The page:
Electrician Greg Rowlen installs a transfer switch connecting a diesel generator to the Oktibbeha Central Fire Station electrical system. The generator will improve response times during a disaster and provide shelter to affected residents. Photo by: Courtesy photo/Oktibbeha County Fire Services
November 2, 2016 10:51:49 AM
Oktibbeha County Volunteer Fire Services will soon be better equipped to respond to community needs in case of extreme weather and disaster events.
Two of five county fire stations will receive diesel-powered secondary power generator this week, which OCVFS reports will reduce response times in case of power outages during disasters as well as allow stations to serve as shelters for the Oktibbeha community after a disaster.
The organization is installing the large, fixed generators at the Central Oktibbeha Fire Station in Longview and the East Oktibbeha Fire Station in Clayton Village with plans to soon equip the Adaton and Sturgis stations with portable generators.
Fire Services Coordinator Kirk Rosenhan said a secondary power system is already in place at the Oktibbeha District 5 Station in Oktoc.
Rosenhan said the U.S. Forest Service provided the government surplus generators through a $4,575 grant 4-County Electric Power Association awarded earlier this year.
"Tornado season is coming, and maybe ice storm season after that," Rosenhan said. "We've been wanting to do this for years, and now we're finally doing it."
Rosenhan said the generators will keep lines open for emergency response and will also power potentially vital resources for the community, such as the stations' kitchens, showers and central heat and air.
"We would be able to power our radios, battery chargers, lights, heating -- that sort of thing," Rosenhan said. "[Stations] could be used as shelters after a tornado or an ice storm."
He said while stations will be available for relief after disasters, they are not designated shelters during extreme weather events like tornadoes, so Oktibbeha residents should seek immediate shelter elsewhere.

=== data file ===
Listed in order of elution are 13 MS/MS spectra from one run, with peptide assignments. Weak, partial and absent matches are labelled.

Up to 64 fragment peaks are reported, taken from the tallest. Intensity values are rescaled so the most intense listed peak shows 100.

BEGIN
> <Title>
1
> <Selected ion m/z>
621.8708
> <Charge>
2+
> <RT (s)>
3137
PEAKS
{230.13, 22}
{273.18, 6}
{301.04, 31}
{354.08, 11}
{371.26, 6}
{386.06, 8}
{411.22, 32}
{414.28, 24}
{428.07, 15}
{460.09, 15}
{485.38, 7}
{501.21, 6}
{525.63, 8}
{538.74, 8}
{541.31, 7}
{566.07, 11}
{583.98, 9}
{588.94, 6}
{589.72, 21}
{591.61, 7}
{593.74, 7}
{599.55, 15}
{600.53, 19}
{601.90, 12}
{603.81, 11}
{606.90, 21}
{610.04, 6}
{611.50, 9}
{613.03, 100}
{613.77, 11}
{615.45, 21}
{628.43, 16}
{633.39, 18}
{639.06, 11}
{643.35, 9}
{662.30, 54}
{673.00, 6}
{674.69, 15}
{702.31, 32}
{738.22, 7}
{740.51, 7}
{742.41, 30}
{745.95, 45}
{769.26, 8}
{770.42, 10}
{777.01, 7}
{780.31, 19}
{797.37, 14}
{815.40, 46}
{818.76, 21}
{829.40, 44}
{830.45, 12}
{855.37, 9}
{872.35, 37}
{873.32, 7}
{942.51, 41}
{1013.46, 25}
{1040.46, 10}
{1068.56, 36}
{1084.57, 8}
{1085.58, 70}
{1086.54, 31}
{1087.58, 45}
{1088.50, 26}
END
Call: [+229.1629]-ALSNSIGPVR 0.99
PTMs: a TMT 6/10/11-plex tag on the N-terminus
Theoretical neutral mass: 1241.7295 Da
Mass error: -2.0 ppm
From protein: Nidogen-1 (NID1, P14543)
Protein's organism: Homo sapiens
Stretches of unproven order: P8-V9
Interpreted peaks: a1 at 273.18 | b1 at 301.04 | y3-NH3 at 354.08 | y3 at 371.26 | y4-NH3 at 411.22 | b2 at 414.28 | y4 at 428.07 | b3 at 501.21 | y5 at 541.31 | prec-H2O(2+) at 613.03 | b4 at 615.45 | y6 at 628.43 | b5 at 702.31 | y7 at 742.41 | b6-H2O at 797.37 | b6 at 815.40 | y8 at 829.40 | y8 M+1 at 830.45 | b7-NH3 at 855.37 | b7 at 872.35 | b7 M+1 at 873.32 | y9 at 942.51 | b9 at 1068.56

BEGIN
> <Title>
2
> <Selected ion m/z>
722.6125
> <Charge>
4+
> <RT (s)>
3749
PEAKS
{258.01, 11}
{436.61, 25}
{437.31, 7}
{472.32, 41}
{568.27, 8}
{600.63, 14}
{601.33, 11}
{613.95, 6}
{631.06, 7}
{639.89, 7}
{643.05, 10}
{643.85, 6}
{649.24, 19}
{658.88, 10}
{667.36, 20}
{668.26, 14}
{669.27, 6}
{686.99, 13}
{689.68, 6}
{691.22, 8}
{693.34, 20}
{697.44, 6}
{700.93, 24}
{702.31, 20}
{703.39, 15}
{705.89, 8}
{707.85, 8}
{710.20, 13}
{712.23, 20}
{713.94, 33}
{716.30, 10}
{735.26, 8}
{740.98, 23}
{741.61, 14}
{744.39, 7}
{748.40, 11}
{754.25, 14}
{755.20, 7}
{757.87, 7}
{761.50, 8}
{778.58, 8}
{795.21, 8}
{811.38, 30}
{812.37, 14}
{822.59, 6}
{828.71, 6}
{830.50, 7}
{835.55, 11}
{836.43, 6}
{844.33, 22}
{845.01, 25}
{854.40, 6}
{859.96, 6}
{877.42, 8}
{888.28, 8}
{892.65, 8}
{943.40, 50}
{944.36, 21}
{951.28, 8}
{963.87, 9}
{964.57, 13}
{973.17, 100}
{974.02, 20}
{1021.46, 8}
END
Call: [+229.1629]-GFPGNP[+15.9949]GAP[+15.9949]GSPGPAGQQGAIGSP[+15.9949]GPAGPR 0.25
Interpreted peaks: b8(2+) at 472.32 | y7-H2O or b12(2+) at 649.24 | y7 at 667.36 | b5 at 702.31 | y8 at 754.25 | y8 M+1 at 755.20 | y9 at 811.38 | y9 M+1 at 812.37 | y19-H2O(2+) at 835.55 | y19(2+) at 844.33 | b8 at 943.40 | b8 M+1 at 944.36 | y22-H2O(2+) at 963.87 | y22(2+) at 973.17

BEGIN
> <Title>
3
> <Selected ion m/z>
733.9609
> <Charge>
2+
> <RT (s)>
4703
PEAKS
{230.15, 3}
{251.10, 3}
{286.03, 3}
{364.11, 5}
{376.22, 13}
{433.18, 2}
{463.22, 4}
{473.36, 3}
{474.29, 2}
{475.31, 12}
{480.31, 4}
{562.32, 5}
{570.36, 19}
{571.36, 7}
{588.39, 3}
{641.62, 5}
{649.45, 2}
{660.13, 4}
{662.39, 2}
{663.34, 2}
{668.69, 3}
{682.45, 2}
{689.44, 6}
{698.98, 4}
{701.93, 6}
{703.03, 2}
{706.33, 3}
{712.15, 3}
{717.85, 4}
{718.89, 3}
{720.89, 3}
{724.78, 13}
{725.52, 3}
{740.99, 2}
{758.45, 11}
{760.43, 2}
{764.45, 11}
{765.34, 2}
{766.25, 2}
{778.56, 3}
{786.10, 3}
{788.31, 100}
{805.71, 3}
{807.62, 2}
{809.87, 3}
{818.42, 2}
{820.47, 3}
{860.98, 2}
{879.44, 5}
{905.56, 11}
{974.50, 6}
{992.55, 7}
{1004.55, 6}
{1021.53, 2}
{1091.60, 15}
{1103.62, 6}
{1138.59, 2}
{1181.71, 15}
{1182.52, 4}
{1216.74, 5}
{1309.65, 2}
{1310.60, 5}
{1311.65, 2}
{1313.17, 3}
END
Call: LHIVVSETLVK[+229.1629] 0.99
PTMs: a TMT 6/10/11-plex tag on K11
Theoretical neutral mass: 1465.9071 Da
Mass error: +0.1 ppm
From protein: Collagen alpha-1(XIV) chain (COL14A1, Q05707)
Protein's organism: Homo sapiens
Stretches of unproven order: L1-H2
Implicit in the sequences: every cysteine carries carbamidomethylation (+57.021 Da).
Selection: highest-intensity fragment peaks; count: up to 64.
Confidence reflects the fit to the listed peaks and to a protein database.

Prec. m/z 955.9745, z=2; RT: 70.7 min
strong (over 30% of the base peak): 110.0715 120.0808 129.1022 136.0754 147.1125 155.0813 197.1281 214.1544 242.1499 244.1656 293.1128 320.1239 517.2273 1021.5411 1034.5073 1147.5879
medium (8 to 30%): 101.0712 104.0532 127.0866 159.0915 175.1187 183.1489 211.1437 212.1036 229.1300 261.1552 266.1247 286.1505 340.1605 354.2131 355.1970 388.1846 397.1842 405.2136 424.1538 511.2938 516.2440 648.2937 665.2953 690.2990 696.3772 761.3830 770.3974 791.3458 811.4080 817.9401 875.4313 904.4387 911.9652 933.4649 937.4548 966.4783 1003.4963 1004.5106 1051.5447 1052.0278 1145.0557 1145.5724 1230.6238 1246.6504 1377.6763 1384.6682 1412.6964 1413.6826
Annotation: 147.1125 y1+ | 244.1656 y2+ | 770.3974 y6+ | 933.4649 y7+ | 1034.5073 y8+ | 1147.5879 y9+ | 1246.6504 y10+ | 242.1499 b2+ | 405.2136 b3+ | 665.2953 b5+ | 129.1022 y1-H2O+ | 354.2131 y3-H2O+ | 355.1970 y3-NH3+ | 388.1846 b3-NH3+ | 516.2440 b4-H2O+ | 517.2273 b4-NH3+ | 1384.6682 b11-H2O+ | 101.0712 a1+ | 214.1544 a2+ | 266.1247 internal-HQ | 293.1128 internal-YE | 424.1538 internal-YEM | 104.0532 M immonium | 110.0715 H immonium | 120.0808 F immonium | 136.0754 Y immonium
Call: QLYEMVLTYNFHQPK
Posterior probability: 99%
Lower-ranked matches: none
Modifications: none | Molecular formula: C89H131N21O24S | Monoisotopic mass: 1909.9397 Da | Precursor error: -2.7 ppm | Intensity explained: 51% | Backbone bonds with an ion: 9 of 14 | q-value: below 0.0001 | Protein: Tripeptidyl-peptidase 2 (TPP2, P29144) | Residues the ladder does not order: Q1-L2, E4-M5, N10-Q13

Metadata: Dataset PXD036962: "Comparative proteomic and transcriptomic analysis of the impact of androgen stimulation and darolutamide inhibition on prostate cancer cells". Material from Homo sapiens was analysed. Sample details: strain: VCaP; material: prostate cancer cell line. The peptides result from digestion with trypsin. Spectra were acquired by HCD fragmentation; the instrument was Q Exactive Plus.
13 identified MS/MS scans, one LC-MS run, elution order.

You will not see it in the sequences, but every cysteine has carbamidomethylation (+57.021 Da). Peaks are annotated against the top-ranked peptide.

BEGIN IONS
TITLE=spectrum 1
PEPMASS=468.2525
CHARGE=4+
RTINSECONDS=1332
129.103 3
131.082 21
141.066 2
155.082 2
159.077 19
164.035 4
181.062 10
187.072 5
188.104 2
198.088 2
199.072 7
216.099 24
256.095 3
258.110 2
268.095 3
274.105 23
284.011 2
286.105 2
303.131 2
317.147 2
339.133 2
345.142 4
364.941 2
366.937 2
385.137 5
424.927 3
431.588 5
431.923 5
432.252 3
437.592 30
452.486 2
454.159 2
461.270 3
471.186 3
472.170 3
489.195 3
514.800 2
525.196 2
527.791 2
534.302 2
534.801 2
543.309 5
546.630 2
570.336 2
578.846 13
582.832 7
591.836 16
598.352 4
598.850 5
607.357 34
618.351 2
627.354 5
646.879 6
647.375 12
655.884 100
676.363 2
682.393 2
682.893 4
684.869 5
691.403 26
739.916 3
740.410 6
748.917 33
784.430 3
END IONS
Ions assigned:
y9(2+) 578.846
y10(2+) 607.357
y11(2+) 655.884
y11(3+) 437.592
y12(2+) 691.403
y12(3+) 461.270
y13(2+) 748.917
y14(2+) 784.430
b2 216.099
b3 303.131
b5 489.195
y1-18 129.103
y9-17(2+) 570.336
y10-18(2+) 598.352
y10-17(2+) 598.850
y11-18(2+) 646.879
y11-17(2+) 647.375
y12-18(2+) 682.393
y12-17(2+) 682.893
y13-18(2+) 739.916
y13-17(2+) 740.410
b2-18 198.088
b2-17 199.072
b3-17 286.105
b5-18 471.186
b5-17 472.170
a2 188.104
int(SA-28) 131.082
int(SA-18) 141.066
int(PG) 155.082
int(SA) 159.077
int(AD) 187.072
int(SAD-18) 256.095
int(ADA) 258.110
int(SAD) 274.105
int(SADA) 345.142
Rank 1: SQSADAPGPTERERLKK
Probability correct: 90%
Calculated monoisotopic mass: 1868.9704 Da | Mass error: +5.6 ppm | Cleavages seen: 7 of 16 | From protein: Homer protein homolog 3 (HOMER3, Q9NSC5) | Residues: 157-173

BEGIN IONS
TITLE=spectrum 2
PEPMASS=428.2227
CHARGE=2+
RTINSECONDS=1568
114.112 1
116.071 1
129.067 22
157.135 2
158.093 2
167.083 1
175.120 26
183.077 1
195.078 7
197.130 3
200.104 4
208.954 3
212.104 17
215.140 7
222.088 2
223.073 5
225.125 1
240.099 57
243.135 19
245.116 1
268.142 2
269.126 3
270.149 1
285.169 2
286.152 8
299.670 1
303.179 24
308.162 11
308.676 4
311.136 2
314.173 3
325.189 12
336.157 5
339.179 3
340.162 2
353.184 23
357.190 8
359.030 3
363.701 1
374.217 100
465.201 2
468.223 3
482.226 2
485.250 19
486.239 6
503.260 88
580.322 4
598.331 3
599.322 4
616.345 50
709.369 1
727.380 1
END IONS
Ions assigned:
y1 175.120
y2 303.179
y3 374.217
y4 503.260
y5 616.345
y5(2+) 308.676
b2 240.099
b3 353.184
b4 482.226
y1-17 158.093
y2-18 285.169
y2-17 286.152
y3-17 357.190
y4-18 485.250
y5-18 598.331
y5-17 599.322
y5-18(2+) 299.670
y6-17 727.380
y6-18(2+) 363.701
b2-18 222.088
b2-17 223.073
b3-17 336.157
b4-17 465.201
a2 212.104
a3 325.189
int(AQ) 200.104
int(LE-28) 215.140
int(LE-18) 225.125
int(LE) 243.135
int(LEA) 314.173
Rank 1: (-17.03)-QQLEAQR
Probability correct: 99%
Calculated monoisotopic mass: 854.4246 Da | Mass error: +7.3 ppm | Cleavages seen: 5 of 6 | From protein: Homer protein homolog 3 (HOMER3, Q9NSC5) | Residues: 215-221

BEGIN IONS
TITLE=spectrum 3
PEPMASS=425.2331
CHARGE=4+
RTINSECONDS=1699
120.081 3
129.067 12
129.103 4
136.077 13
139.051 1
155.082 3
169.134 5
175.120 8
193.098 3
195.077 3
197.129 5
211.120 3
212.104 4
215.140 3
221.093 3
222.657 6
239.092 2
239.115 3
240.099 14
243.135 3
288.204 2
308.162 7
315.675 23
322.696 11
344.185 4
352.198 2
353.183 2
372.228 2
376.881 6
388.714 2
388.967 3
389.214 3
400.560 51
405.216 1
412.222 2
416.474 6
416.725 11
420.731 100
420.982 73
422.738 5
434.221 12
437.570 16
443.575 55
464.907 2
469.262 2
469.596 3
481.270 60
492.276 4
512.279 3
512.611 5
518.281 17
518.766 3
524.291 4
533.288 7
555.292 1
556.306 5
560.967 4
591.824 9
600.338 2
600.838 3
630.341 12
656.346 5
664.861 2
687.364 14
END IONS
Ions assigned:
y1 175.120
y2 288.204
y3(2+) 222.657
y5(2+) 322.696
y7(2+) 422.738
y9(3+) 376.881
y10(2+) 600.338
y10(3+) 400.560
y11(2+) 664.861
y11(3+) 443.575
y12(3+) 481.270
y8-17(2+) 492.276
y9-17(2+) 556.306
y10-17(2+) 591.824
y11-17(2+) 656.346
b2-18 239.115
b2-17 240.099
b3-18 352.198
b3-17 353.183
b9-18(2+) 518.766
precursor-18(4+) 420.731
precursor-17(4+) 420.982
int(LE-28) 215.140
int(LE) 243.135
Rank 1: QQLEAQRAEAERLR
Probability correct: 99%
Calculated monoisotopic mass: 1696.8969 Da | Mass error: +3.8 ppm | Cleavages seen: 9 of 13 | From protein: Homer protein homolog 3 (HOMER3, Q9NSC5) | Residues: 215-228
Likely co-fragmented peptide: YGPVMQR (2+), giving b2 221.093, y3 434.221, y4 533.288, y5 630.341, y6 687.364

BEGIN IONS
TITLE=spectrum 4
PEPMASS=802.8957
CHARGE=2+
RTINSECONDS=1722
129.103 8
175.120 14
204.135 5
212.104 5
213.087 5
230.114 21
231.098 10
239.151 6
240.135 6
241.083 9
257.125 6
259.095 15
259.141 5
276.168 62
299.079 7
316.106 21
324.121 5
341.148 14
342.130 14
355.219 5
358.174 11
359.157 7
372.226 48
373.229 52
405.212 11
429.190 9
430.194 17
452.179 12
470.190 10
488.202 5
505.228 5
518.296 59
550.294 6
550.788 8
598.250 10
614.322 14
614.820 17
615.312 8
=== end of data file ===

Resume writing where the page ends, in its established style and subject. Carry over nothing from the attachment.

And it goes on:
"We don't want to put people in it when the tornado's coming, but [...] if the power is off for any length of time, we would still be ready to go, and we would provide shelter and assistance to people who are without power," Rosenhan said.
Jon Turner, 4-County public relations manager, said the electric cooperative's foundation awarded funding for the project in service of emergency response efforts and to help the members access services unavailable during extended power outages.
"If it's that kind of catastrophic event, obviously we're going to have our hands full -- we're trying to get the power back on to as many people as we can as quickly and as safely as we can," Turner said. "Depending on what happens, that's not always possible within a timely manner, so there's setting up this place where folks can go and have shelter or power when they need it."
Central Oktibbeha Fire Department Chief Joe Pennell said he could think of one clear example during his tenure where secondary power would have come in handy.
"When we had the previous ice storms and straight-line winds of (1994), the power got knocked out and our electric door operators did not work," Pennell said. "Therefore, we had to climb up in the building to lift the doors. It takes two people - one to hold the door up and the other to drive the truck out."
Pennell said because the secondary power can be up within 45 seconds after an outage, the system could improve response times by a matter of minutes. That time could drastically impact the outcome of an emergency response.
"Our trucks are all plugged into electric air pumps to keep our air brakes pumped up," he said. "If you don't have your air brakes pumped up, it takes as long as two minutes to for you to pull out of the station with the fire truck."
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